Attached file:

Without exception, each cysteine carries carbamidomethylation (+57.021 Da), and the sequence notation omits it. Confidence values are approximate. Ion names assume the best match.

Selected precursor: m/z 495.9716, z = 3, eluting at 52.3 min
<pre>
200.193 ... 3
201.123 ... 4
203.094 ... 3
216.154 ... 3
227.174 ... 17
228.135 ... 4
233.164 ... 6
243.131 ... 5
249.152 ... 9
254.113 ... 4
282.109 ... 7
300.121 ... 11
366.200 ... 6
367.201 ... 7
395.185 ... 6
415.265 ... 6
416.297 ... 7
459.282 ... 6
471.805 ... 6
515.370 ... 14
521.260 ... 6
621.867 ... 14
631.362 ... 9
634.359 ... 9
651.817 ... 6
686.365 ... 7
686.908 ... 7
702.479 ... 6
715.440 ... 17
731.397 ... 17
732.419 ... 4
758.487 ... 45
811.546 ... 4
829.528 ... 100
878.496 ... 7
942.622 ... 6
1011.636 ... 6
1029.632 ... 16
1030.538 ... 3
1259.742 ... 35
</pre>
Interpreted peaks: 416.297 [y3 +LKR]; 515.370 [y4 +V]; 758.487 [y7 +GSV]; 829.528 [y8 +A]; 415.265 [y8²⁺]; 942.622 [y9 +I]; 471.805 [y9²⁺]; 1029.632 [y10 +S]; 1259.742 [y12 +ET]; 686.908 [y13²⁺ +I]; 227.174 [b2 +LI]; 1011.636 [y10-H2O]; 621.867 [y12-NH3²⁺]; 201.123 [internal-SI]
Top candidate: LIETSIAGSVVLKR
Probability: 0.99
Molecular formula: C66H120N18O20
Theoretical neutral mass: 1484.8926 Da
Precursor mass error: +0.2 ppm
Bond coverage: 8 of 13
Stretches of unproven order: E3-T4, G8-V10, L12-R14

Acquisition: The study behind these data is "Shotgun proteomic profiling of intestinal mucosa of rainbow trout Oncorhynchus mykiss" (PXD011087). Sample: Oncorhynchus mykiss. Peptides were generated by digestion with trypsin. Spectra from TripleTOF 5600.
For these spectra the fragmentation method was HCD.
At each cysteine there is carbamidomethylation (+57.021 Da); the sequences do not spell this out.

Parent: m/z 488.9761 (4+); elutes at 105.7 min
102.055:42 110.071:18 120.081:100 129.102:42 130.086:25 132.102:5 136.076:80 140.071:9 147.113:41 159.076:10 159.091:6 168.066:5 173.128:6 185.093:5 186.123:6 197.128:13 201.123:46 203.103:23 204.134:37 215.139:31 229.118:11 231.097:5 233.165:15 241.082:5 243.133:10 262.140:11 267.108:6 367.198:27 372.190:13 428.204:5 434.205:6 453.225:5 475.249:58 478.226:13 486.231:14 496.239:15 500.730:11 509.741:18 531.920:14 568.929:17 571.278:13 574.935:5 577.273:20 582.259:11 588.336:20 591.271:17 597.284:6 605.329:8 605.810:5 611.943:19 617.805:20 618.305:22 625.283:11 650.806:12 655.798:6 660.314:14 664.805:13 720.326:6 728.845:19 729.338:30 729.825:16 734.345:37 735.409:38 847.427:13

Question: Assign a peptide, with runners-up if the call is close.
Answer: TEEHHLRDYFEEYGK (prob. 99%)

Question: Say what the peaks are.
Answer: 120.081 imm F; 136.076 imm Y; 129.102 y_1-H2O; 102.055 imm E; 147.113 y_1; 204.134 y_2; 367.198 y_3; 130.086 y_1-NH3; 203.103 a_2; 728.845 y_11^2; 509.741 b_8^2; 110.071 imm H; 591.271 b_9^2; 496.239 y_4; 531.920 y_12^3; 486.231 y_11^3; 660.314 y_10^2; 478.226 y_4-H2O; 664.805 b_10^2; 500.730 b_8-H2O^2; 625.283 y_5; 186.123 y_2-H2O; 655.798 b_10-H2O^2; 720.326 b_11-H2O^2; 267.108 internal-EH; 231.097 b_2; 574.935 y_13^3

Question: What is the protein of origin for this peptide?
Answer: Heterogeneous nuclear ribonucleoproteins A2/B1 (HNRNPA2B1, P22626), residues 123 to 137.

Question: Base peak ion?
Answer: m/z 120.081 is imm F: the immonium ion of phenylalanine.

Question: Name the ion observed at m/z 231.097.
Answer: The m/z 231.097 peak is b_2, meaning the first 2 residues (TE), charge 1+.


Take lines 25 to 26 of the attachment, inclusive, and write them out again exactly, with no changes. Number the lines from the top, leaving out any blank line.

621.867 ... 14
631.362 ... 9